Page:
The Great Dane is a dog that seems to capture attention wherever it goes, stopping traffic and drawing crowds. When well-bred, this dog is tall, chiseled and muscular in form, with a regal bearing. The qualities and characteristics of a well-bred Great Dane reflect the hundreds of years of careful breeding that has gone into the making of this magnificent creature. With popular media being what it is, as well as the legend and lore that accompanies the Great Dane, sometimes it can be difficult to know what is true and what is false when it comes to this huge breed of dog. Here are 10 Things You Might Not Know about the Great Dane:
10. Apartment life is just fine for Great Danes. Despite their size, according to the AKC, life in an apartment can suit a Great Dane quite well. They are not as high energy as other breeds, but despite their couch potato ways, daily exercise is important. A brisk half hour walk a day will do, especially if complemented with some run time at a dog park or secure area a few times a week. No fenced area? A 50-foot training leash and a ball can help your Dane keep fit.
9. Great Danes grow incredibly fast. Within a span of just 1 year, Great Danes go from just a handful of fluffy puppy to being able to stand up on their hind legs and look a 6-foot tall man eye-to-eye. During their rapid growth spurts, puppies can be visibly bigger after a night’s sleep.
8. They really don’t eat that much. A full grown Great Dane eats about 2-3 cups of dry dog food in a meal. Too much protein should be avoided, particularly with puppies, as growing faster than they already do can damage bones and joints. Rather than the high-protein, quick-grow type puppy foods, they should have an adult food with no more than 23 percent protein.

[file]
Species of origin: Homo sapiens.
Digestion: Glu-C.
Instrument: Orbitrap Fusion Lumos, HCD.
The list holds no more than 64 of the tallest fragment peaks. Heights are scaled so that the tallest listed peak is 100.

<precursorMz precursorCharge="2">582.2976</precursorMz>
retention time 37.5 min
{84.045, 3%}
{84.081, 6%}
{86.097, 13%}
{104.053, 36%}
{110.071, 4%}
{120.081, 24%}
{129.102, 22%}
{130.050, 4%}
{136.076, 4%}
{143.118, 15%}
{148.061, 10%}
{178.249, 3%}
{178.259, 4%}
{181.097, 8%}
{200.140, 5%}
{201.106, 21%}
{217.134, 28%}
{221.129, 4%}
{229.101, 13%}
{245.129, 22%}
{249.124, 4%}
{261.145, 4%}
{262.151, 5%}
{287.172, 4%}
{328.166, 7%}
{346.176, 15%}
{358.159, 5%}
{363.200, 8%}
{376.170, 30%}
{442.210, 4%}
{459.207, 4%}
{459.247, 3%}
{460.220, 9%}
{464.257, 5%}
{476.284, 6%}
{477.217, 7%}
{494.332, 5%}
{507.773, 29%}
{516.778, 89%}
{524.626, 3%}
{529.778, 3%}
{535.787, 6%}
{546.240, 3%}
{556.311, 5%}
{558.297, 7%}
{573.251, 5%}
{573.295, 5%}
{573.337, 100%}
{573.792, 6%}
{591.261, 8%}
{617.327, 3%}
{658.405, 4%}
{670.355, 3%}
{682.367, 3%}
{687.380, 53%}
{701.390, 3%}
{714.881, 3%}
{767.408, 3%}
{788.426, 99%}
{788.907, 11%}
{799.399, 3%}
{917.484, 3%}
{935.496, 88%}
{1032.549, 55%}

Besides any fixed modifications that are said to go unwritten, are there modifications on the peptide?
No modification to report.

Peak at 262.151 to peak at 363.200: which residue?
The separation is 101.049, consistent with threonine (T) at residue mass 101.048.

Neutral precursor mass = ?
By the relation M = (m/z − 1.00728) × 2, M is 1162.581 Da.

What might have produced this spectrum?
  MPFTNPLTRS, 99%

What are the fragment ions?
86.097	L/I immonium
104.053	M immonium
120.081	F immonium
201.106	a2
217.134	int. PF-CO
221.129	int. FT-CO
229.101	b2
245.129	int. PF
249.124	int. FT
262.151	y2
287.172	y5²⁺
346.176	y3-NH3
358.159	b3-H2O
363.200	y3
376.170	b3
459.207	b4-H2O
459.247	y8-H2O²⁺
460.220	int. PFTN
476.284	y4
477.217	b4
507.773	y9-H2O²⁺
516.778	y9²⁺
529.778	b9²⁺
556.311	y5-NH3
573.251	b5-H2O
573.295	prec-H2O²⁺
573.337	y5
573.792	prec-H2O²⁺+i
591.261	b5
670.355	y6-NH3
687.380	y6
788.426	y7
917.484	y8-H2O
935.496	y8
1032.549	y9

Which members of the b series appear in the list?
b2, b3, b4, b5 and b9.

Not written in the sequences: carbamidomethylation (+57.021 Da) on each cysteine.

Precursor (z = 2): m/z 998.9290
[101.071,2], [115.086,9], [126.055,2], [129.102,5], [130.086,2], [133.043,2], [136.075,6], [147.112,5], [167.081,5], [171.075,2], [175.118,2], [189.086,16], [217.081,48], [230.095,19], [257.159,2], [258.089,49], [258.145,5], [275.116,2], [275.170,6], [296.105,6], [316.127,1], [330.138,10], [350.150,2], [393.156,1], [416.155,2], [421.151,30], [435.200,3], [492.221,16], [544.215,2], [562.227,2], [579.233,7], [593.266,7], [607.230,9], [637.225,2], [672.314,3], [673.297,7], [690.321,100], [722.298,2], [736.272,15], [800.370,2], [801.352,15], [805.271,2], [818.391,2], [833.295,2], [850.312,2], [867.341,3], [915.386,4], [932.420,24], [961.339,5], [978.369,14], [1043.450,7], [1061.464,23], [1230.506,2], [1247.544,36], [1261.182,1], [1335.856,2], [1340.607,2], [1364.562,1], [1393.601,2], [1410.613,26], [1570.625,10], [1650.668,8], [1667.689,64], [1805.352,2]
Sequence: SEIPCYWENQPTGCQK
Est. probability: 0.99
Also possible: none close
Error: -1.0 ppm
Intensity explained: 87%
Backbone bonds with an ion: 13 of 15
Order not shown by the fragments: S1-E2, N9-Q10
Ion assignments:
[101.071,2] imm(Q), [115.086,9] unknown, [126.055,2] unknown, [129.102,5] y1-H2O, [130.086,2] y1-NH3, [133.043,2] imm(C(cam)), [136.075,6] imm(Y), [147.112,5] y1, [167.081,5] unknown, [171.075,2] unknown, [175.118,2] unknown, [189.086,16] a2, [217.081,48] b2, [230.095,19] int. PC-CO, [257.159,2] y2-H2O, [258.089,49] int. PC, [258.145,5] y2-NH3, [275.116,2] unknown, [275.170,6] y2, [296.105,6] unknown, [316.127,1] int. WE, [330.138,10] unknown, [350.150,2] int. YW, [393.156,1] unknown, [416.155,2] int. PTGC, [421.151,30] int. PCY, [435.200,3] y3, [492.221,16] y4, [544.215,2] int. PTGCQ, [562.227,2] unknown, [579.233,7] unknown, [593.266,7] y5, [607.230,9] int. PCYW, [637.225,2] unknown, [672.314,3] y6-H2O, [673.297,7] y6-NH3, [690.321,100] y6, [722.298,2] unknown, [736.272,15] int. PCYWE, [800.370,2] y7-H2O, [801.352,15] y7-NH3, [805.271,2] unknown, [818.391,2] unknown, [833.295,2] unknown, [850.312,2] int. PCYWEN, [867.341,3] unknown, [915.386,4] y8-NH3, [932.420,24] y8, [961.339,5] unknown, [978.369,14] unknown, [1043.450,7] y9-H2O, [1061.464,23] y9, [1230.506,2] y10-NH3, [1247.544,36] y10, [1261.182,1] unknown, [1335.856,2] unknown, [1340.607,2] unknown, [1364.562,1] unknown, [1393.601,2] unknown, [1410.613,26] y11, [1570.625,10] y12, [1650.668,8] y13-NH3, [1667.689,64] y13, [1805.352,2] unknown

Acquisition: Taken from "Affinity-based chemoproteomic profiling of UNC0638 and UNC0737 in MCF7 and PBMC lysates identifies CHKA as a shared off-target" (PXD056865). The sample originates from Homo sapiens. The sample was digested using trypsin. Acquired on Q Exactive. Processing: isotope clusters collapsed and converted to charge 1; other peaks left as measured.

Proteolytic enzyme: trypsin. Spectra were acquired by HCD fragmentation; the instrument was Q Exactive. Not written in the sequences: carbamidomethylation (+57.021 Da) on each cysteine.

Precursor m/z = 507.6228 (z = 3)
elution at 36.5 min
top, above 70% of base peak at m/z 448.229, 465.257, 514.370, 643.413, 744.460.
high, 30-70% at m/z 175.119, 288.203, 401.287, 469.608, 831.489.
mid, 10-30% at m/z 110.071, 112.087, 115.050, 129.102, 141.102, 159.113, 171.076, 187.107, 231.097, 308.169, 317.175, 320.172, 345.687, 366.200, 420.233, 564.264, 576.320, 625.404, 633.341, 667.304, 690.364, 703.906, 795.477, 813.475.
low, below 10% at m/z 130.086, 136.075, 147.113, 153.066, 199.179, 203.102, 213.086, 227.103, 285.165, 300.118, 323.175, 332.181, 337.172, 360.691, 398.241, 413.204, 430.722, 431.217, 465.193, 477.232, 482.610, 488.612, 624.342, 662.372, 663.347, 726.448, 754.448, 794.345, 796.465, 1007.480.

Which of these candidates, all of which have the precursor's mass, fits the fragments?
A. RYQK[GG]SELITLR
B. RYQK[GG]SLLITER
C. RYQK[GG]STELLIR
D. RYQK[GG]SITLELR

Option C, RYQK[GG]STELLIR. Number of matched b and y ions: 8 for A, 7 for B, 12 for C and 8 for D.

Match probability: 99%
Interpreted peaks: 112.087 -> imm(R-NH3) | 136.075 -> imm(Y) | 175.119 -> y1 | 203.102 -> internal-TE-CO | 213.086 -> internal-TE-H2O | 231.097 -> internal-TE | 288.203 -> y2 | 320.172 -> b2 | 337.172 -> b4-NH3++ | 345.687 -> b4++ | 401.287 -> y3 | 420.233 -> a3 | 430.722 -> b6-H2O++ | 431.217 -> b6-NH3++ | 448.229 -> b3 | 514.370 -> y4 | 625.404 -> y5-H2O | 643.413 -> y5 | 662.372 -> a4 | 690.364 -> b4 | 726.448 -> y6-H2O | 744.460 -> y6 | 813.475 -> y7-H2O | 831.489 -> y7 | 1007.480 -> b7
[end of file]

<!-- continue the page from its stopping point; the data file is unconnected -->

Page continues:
7. Great Danes can be remarkably gentle. That is, once the period of rapid growth passes and they gain full control of their body, bringing an end to accidental injuries due to clumsiness. Many Danes share their homes with small dogs and cats. Great Danes have a well-deserved reputation for being wonderful with children and sometimes work as therapy dogs.
6. They must have people. Great Danes are an extremely sensitive breed and do not fare well without close contact with their human family. Living outside in a doghouse can destroy a Great Dane, make him mentally unstable, depressed, and even aggressive.
5. Anxiety can kill Great Danes. There is increasing evidence that bloat, a condition in which the stomach gets air in it and twists, or torsion, is related to anxiety. This can kill a Great Dane in less than an hour. Make sure to learn the symptoms and, if considering this breed, consider how much time per day the dog will have to be alone.
4. Great Danes do not respond well to hard correction or training methods, as they are emotionally sensitive creatures.
3. Modern breeders have worked hard to eliminate the centuries of breeding for the aggression necessary to hunt such prey as wild boar. While they’ve met with great success, poorly bred Danes can display dangerous throwback temperament traits. Not every Dane is Scooby Doo friendly. Never approach a Great Dane on the assumption of friendliness, especially if the Dane is accompanied by the children in his family, as the drive to protect the youngsters of the pack from perceived danger isn’t something that is so easily bred out.
2. They are not the tallest breed. Although the current holder of the world record for tallest dog is a 42-inch tall Great Dane, the Irish Wolfhound is the breed that tends to be tallest, though it is lighter in weight.
1. Many Great Danes are thrown away. People don’t seem to understand that Great Danes are giant, powerful dogs. One of the most common periods for this breed to be surrendered to a shelter or rescue organization is after they are 9 months old, as people neglect to factor in the potentials of a still rapidly growing 100-pound dog that, because of his age, still acts like a crazy puppy.